Making Sense of Your Crying Baby

Making Sense of Your Crying Baby

So I have been writing a blog about applying evolutionary principles to our modern lifestyles when it comes to food and exercise and now parenting.

But the biggest case in point that differentiates how far we’ve come from our primal selves is our little newborns.

They’re primitive. They haven’t changed much since cavemen babies. Oh I’m sure evolution has worked its magic a little bit and they are probably smarter, but they are still hardwired to expect a few things when born.

4 million years ago the first hominoid appeared on the planet. When they started walking upright (from 4 to 2 legs) the pelvis tilted and flattened. 1 million years ago they started making tools and the brain size of humans started to increase.
Because of the small pelvis and larger brain, todays human baby is born extremely immature.
Therefore humans have to complete their gestation outside the womb and expect to be held and kept in close contact to the mother at all times.

Here’s what our ancestor babies’ world was like in all probability:
They came into the world at home with a few well-known women around and were placed on the mothers chest for as long as they both liked. The baby latched on to the nipple with little or no assistance from the mother.

The mother had things to do and probably other children to look after so she wore her baby on her body and went about her day. The baby would probably bob off and on to sleep and somehow I don’t think she’d have a bookshelf lined with books on baby sleep.

When the baby begins to make sounds and start sucking her fingers the mother would latch her on and continue her work.

At night instead of having a designated area for the baby to sleep most likely families slept together and the mother nursed when the baby made sounds. A small settlement at the dead of the night with silence all around would not want to attract predators with crying babies would they?

When the baby grew and started reaching out and grabbing food of the family’s plates that’s probably when weaning began. I can’t imagine a mother at those times mashing food and preparing separate meals for the baby.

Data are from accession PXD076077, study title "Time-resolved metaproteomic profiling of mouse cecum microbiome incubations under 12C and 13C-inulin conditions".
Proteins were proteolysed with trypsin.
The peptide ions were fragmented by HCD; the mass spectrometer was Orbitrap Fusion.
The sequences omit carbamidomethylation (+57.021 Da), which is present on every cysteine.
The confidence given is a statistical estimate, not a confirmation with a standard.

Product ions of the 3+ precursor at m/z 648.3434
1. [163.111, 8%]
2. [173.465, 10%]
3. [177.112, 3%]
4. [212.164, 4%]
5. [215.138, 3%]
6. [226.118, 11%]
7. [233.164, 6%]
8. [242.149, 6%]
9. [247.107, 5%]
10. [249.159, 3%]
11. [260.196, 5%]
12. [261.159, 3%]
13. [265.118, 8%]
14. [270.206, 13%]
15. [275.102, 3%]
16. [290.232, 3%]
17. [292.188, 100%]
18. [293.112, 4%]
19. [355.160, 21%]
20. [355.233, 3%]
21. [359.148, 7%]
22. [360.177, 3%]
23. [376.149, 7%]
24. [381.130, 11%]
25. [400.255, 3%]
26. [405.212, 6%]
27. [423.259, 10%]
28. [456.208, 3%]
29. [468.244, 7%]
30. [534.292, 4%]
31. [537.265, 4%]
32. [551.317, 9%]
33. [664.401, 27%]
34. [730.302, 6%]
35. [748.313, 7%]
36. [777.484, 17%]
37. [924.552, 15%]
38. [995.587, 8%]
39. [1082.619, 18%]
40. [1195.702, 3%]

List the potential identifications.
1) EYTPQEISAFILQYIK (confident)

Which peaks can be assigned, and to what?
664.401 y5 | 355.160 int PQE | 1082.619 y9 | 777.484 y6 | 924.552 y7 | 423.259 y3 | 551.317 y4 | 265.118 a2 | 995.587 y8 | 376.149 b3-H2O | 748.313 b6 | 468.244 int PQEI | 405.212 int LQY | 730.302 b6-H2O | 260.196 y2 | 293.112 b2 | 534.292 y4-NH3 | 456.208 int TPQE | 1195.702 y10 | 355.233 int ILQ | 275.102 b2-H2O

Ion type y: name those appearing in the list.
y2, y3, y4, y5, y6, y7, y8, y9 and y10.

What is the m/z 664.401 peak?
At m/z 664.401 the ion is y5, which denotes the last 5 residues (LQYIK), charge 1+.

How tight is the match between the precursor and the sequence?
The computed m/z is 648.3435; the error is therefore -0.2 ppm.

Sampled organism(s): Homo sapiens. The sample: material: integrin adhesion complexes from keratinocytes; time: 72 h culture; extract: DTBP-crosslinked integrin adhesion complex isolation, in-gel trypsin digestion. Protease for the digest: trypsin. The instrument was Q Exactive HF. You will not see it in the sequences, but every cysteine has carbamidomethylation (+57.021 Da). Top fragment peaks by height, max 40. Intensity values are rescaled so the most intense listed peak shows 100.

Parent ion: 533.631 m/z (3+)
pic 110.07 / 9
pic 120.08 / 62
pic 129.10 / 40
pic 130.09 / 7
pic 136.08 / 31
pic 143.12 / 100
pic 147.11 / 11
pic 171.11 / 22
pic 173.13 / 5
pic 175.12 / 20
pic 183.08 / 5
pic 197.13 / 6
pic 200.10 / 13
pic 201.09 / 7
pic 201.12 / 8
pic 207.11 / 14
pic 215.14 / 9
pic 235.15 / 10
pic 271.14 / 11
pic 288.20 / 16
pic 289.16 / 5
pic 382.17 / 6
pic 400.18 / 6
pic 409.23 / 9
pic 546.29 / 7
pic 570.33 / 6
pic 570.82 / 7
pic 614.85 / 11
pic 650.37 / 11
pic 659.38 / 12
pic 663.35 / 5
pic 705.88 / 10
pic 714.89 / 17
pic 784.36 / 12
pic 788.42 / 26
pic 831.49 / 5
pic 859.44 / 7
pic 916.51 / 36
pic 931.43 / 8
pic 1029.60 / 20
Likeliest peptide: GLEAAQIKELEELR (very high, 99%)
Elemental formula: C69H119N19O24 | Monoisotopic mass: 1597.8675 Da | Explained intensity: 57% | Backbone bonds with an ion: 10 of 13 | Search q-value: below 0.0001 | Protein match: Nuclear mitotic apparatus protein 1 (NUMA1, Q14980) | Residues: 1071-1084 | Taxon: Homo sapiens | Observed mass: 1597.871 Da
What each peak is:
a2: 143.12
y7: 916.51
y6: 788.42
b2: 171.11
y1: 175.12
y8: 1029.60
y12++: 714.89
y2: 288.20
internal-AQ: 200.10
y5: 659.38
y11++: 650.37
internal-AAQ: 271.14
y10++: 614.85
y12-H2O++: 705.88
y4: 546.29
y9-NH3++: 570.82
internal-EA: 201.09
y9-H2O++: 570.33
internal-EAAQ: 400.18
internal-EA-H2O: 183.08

These are things babies are born expecting

  1. breast
  2. breast milk
  3. breast
  4. human skin to skin
  5. being held/ carried
  6. being close to caregiver when sleeping
  7. learning by being close to mom and watching facial expressions and language.
  8. Being one unit with the mother. The mother and baby is one ecological unit even after birth for a long time. Babies expect that to be so.

Cut to today.

The new mother turns to ‘experts’ with questions regarding breastfeeding and ‘schedules’. The expert – your 50-year-old pediatrician dispels advice like: let the baby cry it’s good for her lungs. The crying is wrenching out the mom’s newly ballooned heart and throwing it to the scavengers.

The new mom is simultaneously googling, reading on her ipad, reading a book, calling her friends and calling the doctor with questions on scheduling her feeds. Despite following the ‘rules’ her baby seems unhappy and mom is unhappy wondering why none of it is working.

She puts her baby for naps in a foreign surface – a crib – and wonders why her newborn won’t settle and keeps crying for her.

She puts a beautiful cot mobile over the crib with fancy lights and wonders why the baby won’t be content watching the baby animals go round and round and why she wants to be held upright instead.

We trust expert speak over primal instincts.
research and doctors over our hearts.
other’s advice over our intuition.

And none of these multiple sources of advise is making any sense to the baby who is born expecting an alien set of things.

And we wonder why babies cry.

Thanks for reading today! Do drop me a line if this post makes sense to you and appeals to you as a mother.

Happy mother’s day !